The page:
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Former President George W. Bush continues to be beyond shame. Those favored with an advance copy of his memoir, Decision Points, say it paints a picture of a totally unapologetic Bush bragging, for example, about authorizing the CIA to waterboard 9/11 "mastermind," Khalid Sheikh Mohammed.
According to newspaper accounts of the memoir, Bush says he was asked by the CIA for permission to subject KSM to the technique that creates the sensation of imminent drowning. His response was: "Damn right."
For such a frank admission of high-level criminality, we can say, with ample justification, Shame on Bush. But that shame also sticks like Saran wrap to the rest of us and especially to the Fawning Corporate Media (FCM), which has soft-pedaled the significance of Bush's confession, and to his make-nice successor, Barack Obama, who has refused to demand any accountability.
However, if we are still a democracy, we are all complicit.
I don't much care if this sounds judgmental. You see, I was alive during World War II when there was torture galore; then it was considered a grave offense. The Nuremberg Tribunals tried and convicted Germany's leaders for torture and other war crimes. In the war's aftermath, there were a very few serious people arguing that the world should simply look forward, not backwards. The vast majority knew there had to be a reckoning, even amid the many serious crises that were facing a war-ravaged world.
The chief U.S. prosecutor at Nuremberg, Supreme Court Justice Robert H. Jackson, insisted that the civilized world had no choice but to demand justice. He looked the Nazi leaders straight in the eye and told the court:
"No charity can disguise the fact that the forces which these defendants represent " are the darkest and most sinister force in society," Jackson said. "By their fruits we best know them. Their acts have bathed the world in blood and set civilization back a century. They have subjected their European neighbors to every outrage and torture. "
"The real complaining party at your bar is civilization. " Civilization asks whether law is so laggard as to be utterly helpless to deal with crimes of this magnitude by criminals of this order of importance."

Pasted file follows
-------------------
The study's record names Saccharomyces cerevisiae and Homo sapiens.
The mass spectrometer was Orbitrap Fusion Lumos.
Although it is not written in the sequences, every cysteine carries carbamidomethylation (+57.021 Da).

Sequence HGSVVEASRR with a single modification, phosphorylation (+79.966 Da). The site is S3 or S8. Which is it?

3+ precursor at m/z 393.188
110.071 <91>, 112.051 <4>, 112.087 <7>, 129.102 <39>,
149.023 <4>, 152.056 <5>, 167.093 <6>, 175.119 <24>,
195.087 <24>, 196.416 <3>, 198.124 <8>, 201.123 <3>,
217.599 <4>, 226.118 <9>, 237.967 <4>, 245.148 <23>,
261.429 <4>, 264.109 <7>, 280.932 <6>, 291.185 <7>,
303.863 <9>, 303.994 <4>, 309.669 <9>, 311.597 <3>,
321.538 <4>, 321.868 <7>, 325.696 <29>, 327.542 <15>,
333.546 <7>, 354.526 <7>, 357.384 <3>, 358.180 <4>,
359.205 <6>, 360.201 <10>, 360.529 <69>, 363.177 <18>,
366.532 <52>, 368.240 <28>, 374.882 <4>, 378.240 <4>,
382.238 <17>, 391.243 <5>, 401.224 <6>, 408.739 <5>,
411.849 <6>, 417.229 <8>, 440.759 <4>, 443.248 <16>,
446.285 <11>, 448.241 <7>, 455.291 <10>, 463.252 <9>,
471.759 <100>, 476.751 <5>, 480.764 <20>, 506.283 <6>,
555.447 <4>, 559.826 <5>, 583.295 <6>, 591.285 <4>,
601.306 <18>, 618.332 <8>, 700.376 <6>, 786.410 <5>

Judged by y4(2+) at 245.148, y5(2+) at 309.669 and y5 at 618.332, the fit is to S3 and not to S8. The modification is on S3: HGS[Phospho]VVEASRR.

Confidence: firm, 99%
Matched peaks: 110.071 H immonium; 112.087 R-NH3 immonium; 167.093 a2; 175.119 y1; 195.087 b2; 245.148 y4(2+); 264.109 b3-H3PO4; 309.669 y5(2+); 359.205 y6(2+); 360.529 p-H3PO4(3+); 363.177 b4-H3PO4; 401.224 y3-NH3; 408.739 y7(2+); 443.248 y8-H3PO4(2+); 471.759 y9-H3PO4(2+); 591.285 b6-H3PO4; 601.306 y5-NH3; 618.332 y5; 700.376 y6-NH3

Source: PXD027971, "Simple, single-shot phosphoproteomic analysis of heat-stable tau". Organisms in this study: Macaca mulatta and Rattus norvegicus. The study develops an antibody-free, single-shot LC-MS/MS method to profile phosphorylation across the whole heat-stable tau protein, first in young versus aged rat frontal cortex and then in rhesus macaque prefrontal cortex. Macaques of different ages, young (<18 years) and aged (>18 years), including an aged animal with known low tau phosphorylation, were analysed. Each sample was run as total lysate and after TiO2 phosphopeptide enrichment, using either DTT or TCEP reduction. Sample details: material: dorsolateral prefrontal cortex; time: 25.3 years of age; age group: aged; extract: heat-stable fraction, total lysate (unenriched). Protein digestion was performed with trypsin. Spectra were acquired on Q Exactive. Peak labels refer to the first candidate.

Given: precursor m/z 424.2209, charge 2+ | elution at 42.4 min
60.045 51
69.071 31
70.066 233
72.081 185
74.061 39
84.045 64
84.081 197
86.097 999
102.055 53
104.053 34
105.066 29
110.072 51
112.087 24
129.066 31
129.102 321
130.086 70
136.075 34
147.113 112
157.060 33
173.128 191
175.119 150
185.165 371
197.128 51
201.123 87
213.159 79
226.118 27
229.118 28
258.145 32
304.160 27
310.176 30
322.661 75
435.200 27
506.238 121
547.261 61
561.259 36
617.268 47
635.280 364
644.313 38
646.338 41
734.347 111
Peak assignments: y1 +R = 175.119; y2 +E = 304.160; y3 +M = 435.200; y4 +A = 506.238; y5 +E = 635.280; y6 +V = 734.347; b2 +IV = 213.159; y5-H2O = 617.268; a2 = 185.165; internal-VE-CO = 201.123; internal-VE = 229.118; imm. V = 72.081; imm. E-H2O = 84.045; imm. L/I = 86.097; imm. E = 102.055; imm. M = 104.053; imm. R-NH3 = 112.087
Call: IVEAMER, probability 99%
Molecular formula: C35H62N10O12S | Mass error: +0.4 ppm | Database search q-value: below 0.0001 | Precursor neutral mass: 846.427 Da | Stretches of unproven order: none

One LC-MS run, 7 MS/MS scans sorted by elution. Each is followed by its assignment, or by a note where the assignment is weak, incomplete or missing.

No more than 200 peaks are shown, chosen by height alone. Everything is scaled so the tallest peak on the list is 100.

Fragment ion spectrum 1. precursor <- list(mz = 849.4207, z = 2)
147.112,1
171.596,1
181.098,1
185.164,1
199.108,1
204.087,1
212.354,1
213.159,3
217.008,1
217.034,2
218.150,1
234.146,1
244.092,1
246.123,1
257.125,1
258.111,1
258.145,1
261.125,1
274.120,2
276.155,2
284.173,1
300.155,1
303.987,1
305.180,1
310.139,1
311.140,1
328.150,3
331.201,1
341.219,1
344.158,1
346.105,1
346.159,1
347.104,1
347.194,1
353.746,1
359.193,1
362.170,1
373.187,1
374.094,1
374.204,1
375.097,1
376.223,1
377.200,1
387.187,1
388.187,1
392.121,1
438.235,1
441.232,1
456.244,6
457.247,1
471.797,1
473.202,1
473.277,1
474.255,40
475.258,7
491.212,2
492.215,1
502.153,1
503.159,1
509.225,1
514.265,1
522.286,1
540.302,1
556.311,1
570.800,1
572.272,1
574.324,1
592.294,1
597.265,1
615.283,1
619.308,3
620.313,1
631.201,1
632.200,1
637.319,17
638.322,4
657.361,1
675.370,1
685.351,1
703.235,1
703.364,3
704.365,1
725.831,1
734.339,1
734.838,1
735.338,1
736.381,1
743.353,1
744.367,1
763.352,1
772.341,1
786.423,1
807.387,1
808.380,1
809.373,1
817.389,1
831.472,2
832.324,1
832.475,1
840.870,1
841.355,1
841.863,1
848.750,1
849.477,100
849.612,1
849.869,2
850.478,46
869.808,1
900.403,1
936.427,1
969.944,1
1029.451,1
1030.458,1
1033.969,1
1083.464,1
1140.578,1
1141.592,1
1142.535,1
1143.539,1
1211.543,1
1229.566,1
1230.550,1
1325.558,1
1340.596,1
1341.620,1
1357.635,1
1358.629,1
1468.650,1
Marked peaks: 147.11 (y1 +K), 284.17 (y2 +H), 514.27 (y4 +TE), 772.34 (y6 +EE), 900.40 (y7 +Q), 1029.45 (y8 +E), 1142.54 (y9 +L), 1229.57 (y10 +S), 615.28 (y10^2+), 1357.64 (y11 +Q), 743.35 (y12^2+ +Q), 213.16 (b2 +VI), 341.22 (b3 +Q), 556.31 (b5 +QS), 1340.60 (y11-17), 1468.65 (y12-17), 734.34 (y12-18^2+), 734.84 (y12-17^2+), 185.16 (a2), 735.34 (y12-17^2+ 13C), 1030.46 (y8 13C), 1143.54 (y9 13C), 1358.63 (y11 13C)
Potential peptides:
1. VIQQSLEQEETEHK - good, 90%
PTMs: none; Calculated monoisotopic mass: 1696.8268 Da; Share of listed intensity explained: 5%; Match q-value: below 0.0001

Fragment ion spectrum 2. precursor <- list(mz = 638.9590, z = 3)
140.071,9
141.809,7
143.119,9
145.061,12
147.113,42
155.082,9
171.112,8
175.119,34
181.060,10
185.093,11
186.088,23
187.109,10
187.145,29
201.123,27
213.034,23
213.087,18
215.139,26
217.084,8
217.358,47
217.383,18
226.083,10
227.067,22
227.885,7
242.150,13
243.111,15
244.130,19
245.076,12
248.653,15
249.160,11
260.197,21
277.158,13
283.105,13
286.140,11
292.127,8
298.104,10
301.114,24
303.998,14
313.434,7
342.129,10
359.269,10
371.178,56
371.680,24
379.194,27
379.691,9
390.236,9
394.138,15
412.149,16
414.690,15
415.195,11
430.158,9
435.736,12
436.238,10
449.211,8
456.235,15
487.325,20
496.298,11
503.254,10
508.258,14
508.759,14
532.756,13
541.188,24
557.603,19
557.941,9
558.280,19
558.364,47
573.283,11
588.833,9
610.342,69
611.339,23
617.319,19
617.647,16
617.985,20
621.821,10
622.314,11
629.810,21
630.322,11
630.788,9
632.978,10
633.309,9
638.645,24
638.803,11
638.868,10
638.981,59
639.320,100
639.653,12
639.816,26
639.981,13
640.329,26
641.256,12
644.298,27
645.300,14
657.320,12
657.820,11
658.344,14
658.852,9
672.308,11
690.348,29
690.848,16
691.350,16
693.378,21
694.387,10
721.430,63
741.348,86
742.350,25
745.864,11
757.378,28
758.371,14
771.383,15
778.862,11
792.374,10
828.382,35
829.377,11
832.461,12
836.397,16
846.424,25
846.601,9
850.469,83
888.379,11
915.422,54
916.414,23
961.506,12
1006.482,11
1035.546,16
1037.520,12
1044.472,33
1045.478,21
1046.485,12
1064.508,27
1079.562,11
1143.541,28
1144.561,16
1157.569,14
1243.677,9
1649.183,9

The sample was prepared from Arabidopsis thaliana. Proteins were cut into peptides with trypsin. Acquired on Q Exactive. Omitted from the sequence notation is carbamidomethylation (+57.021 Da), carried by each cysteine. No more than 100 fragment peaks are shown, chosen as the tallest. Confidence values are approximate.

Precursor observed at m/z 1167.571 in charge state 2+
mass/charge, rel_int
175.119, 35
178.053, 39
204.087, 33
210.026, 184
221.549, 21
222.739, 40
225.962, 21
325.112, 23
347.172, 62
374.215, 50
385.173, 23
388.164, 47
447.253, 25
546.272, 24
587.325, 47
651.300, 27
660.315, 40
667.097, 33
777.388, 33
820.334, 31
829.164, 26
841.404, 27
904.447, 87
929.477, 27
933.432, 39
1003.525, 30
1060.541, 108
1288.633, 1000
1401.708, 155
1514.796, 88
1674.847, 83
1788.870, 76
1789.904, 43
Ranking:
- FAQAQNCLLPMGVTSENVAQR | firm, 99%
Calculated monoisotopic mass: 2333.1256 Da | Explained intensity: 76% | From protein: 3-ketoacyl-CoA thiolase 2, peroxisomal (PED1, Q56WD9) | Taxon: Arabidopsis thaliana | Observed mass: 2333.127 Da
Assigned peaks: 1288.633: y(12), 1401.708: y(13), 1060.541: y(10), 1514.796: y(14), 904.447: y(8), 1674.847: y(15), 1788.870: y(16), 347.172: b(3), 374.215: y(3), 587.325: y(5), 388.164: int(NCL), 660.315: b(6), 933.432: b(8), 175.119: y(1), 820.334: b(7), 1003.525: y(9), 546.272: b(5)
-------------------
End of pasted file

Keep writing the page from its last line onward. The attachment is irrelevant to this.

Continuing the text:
The prescient Jackson foresaw a time when not just the vanquished Nazis, but also America's own leaders might deserve to be put in the dock:
"But the ultimate step in avoiding periodic wars " is to make statesmen responsible to law. And let me make clear that while this law is first applied against German aggressors, the law includes, and if it is to serve any useful purpose it must condemn, aggression by any other nations, including those which sit here now in judgment."
Sadly, it is now clear that U.S. officials do not believe they should be held to that universal standard, and that the Nuremberg principles and other international laws need not apply to decisions emanating from the White House.
Rather than facing a stern judgment for his criminal actions, including approving torture and authorizing aggressive war against Iraq, George Bush is about to be lionized in Dallas over his presidential library, in bookstores for his memoir, and in the FCM. Two articles in the New York Times' "Week in Review" section on Sunday cited Bush's memoir as a possible turning point for Americans viewing the ex-President more favorably. Neither article made any mention of Bush's "Damn right" admission of ordering torture.
Reporter Peter Baker wrote, "Perhaps it is time to think about whether America has begun to reconsider its 43rd president." Columnist Maureen Dowd faulted "W's decision-making" but said "his story-telling is good."
In his memoir, Bush exudes confidence that he can achieve the resurrection of his popularity even as he boasts about his role on torture. It was a mark of almost inconceivable hubris that he would callously admit, this time in writing, his authorization of waterboarding.
But he did make that admission, which lobs the ball into our court as American citizens. It is indeed time for the kind of judgment Justice Jackson envisioned, not a celebratory book tour. Nor is it time for breaking ground on a new presidential library to further cover up crimes and falsehoods under a veneer of neo-con "scholarship." (Progressives in Dallas have taken to calling Bush's new structure a "lie-bury.")